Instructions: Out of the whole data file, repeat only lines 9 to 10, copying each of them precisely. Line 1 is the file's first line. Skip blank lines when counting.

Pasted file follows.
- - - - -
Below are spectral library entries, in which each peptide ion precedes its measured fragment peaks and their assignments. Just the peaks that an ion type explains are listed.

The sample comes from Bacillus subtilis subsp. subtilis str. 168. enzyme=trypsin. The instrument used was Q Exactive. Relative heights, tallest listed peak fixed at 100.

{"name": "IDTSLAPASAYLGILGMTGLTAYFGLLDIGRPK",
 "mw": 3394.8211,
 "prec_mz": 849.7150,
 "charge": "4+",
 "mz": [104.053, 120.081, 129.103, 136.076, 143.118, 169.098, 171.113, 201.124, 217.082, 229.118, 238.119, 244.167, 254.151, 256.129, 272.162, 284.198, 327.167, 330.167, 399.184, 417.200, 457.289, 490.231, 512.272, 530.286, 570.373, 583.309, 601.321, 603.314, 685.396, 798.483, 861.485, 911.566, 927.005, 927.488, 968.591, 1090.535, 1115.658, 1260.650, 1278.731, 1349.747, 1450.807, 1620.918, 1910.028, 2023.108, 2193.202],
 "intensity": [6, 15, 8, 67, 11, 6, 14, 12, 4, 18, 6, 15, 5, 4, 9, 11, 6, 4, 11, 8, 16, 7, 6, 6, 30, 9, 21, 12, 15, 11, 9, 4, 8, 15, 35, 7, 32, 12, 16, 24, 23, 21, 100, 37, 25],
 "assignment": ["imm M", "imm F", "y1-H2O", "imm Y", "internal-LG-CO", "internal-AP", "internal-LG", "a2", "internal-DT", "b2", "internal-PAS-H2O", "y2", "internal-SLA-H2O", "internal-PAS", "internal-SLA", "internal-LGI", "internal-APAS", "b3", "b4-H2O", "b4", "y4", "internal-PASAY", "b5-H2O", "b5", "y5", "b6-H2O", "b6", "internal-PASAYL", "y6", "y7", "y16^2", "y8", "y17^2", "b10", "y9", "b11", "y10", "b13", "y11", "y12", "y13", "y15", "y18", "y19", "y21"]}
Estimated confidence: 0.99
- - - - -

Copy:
 "assignment": ["imm M", "imm F", "y1-H2O", "imm Y", "internal-LG-CO", "internal-AP", "internal-LG", "a2", "internal-DT", "b2", "internal-PAS-H2O", "y2", "internal-SLA-H2O", "internal-PAS", "internal-SLA", "internal-LGI", "internal-APAS", "b3", "b4-H2O", "b4", "y4", "internal-PASAY", "b5-H2O", "b5", "y5", "b6-H2O", "b6", "internal-PASAYL", "y6", "y7", "y16^2", "y8", "y17^2", "b10", "y9", "b11", "y10", "b13", "y11", "y12", "y13", "y15", "y18", "y19", "y21"]}
Estimated confidence: 0.99